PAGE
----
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Christ Comes To Texas
by [?]

He did not reply, and the editor, remembering that his advice had not been asked, changed the subject.

“I’m not going to steer you against a first-class hotel. Jim I. Moore wouldn’t let you into his dining-room with your shoes off, even though you brought a letter of credit from the Creator. Jim loves you dearly, but business is business. There’s a place down here, however, run by a man who doesn’t trot with the sanctified set, where you can waltz up to the feed trough in the same suit you wore when you preached the Sermon on the Mount, and that without giving the ultra-fashionables a case of the fantods.”

“Ah, there we will doubtless meet with many of the good brethren who do not observe empty forms and foolish ceremonies.”

“Rather. But perhaps I should tell you that the church does not approve of the place where we are going. They er–sell wine there you know; also that amber liquid with the–er–froth on it.”

“And why not wine?”

“Damfino–I mean–Oh, you’ll have to ask Brother Cranfill. I s’pose because old Noah jagged up on it.”

“Noah who?”

“Why just Noah; that old stiff–I mean that good man who was saved for seed, when the overflow came, and who’s the great gran’daddy of all the niggers.”

“Is it possible that the church is retailing that wretched old myth which my Hebrew fathers borrowed of the barbarians. Noah? There was no such man. By the shifting of the earth’s axis about 16,000 years ago a portion of the Asiatic continent was overflowed.”

“But the Noah story is in the Bible.”

“So is the story of Adam and Eve, and many other absurdities which really intelligent people would purge it of. O will men be mental children ever!”

He ate sparingly, but scanned the visitors closely. At the next table a quartette of Texas colonels were absorbing mint juleps through rye straws. The Nazarene nudged the editor and inquired what the beverage consisted of. The latter explained the mystery, and would have placed one before his guest, but the latter insisted that a little wine for the stomach’s sake would suffice. Several entered into conversation with him and would have given him money, but he gently declined to accept it, saying that the good Father would provide that he was seeking to do good, not to lay up treasures.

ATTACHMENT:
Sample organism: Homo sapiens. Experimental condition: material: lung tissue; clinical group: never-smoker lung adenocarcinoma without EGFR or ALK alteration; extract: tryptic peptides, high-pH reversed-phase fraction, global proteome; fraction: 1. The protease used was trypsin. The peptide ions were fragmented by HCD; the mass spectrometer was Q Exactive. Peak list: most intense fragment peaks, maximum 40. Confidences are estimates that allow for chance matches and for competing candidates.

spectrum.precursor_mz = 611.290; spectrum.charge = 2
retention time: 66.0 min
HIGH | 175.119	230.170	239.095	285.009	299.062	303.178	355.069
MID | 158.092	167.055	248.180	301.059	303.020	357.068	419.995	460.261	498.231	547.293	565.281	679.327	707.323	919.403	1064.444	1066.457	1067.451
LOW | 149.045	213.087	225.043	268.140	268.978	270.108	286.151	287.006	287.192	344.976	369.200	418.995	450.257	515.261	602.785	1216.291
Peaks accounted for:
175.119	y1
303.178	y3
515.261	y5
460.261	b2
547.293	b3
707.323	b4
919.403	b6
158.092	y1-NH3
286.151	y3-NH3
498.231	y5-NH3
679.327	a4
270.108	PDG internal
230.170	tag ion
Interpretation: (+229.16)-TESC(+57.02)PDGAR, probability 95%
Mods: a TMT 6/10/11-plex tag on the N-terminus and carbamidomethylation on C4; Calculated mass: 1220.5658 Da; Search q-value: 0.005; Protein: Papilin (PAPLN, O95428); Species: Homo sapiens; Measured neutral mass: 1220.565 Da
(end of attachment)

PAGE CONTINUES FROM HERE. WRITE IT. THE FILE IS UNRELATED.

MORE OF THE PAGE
“Are these people sinners?”

He was informed that, according to the theology of the Prohibs, they would occupy the hottest corner of Perdition.

“But they give to the poor, speak kindly to the stranger, even though he be clothed in rags. I am sure they would not lie or steal or kill.”

“But they will blaspheme a little sometimes. Just listen to those colonels. Didn’t you hear them say ‘damn’ and ‘Hell’s fire’ and ‘Devil’? O, according to our theology there’s no hope for ’em. A man may defraud a widow or swindle an orphan and make a landing; but when he talks about the Devil and Hell he’s sure to be damned.”

“Is Satan a sacred person, or Hell a place to be mentioned reverently? Blasphemy is speaking evil of God. The priesthood of every religious cult has manifested a propensity to magnify venial faults into cardinal sins and thereby bring worship into contempt by trifling. To Hell with those who make religion a trade and thrive thereby!”

We were on the street and it chanced that a well-fed, silk-hatted dominie, sporting a diamond stud, was dawdling by as the man of Galilee uttered this emphatic protest against gain-grabbing preachers. His face flushed with anger, and turning upon the ill-clad stranger, he said:

“Do you mean to insult me, fellow?”

The Nazarene faced his heated interlocutor and replied with quiet dignity: “Assuredly not. I did not suspect you of being a minister. You are not clad like one of the Apostles. Surely you are not one of those disputatious sectaries who wear purple and fine linen and fare sumptuously every day while countless thousands cry to their Father in Heaven, ‘Give us to eat and to drink lest we die’?”